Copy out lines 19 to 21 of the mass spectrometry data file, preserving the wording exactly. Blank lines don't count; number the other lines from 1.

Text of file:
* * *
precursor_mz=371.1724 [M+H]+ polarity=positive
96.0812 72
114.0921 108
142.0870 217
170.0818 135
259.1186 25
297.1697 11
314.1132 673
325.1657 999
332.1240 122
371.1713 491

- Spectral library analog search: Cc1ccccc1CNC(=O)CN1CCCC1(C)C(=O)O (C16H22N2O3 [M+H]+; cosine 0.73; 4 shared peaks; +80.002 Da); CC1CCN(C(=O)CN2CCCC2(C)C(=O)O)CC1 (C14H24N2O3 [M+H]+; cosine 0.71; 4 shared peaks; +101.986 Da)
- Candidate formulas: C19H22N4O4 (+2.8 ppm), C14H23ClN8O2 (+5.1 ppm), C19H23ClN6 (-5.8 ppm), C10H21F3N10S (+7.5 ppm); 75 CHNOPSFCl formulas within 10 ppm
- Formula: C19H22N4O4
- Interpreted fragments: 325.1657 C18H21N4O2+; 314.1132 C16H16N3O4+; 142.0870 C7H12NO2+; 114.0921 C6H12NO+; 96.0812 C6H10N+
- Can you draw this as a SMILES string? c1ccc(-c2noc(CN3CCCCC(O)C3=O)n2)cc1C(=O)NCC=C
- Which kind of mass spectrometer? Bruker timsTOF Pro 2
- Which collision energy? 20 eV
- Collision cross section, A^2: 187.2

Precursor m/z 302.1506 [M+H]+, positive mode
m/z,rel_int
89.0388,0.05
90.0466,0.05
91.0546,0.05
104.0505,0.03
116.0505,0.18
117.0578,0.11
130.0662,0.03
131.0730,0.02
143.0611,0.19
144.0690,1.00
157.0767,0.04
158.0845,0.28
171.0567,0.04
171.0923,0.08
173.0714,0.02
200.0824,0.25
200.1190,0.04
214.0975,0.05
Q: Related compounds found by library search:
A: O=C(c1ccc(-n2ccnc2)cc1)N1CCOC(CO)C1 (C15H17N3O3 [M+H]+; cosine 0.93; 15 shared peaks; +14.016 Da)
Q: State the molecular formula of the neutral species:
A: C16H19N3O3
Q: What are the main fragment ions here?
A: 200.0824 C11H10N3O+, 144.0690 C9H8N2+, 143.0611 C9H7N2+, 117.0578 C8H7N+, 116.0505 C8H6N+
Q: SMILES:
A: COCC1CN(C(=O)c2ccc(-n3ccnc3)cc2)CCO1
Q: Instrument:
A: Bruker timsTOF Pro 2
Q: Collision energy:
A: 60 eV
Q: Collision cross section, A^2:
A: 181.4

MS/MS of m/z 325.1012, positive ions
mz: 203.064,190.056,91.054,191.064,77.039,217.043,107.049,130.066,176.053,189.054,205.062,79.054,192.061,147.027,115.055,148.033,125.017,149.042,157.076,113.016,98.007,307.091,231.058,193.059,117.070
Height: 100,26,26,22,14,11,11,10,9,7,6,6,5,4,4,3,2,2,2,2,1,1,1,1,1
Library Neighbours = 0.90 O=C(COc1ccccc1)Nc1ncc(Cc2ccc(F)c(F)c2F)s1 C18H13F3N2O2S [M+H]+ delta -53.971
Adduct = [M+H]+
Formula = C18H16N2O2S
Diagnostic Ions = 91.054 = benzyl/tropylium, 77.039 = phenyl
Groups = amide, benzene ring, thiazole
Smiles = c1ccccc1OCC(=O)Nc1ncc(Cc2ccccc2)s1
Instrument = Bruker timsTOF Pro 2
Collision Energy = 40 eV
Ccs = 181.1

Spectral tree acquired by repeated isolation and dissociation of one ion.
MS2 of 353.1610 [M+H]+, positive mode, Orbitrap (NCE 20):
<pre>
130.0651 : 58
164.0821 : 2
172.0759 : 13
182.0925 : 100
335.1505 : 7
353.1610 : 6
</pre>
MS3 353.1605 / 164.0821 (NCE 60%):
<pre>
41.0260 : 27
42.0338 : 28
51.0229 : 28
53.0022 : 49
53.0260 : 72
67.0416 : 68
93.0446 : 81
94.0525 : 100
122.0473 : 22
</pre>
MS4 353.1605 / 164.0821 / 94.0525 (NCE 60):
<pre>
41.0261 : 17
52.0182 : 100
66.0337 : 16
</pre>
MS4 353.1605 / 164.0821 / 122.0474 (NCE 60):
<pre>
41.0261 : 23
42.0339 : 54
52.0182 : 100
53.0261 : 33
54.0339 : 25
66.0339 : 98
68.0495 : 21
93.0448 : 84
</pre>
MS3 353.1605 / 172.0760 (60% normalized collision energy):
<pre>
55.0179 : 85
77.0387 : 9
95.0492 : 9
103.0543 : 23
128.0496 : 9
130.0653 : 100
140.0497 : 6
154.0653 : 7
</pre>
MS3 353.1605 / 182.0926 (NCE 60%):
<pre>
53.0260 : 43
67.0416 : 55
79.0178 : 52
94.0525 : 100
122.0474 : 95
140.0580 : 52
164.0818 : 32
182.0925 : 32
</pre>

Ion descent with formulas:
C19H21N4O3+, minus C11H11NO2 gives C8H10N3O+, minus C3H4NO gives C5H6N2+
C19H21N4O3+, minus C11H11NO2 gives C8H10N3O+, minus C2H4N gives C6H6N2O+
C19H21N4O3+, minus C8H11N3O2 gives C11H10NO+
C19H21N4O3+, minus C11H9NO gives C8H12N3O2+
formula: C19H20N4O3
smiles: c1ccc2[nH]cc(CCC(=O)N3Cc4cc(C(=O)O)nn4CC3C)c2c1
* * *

- Collision cross section, A^2: 187.2

Precursor m/z 302.1506 [M+H]+, positive mode
m/z,rel_int